Cops on alert for unrest at raft of rallies by students
Police are warning students organising political rallies at several universities in and outside of Bangkok to make sure they strictly comply with the public assembly law.
"Although public gatherings to make demands or to mount resistance are a democratic right, the organisers and participants are reminded that they must act within the bounds of the law," deputy national police spokesman Pol Col Kissana Phattanacharoen said.
On Tuesday evening, activities were held by students at Mahidol University, Silpakorn University's Tha Phra campus, Chiang Mai University and Maejo University, also in Chiang Mai, in the wake of the Constitutional Court's decision to disband the popular Future Forward Party (FFP) over a breach of election law.
On Wednesday, students at Walailak University in Nakhon Si Thammarat and Thammasat University's Lampang campus will follow suit.
The string of gatherings followed Saturday's event where groups of students and people joined a rally at Thammasat University.
At Chulalongkorn on Monday, students led by those from the Faculty of Arts, gathered on campus at 5pm. They took turns taking the stage speaking.
At Kasetsart University about the same time on Monday, a large group of students and people gathered to issue a statement.
In it, they complained about a loss of freedom and about injustices over the past five years, as well as the arbitrary appointments of cronies of the junta to key positions, which they described as its legacy.
Pol Col Kissana said a number of police officers, including plainclothes ones, were being deployed to rally sites to ensure the safety of the protesters and monitor their movements.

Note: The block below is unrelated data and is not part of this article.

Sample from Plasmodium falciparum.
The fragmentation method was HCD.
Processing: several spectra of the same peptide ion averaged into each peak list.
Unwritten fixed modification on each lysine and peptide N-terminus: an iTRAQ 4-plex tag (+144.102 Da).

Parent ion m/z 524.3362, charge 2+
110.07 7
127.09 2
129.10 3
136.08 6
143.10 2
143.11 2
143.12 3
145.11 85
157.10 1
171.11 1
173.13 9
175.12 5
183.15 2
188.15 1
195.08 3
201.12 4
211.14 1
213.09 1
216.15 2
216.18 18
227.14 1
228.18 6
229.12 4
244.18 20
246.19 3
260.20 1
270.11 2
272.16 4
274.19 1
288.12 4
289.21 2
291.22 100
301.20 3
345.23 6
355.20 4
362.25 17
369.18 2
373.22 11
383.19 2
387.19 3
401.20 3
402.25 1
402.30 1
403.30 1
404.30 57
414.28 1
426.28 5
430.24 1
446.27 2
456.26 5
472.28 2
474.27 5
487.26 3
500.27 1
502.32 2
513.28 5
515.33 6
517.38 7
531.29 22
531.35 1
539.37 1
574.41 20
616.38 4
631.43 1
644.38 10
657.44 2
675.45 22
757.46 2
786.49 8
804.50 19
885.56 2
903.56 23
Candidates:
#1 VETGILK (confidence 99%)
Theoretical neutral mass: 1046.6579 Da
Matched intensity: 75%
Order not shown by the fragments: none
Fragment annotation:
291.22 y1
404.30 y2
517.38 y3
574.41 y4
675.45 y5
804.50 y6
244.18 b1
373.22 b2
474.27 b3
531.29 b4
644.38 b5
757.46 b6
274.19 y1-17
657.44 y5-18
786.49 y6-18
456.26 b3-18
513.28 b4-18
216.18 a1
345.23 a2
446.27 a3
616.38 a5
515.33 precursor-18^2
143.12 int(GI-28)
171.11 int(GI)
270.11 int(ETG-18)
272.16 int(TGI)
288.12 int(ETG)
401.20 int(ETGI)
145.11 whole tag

The deputy police spokesman said prior permission must be obtained to stage a rally in certain locations while acts carried out with the intent to provoke unrest are prohibited.
Opposition Pheu Thai Party secretary-general Anudit Nakhonthap said all sides, especially those in power, should pay more attention to the opinions and voices of young people.
Meanwhile, Sonthi Sawatdi, a member of ruling Palang Pracharath Party, submitted to the Election Commission a petition asking the election regulator to order former executives of the FFP to steer clear of the political activities.
"The former executives should be serving a 10-year political ban.
"Some party executives such as former party spokeswoman Pannika Wanich continue to conduct political activities in public," he said.
He was referring Ms Pannika's allegation, made in what she called an outside parliament censure debate, that the government had colluded in covering up Malaysia's multi-billion-dollar 1MDB scandal.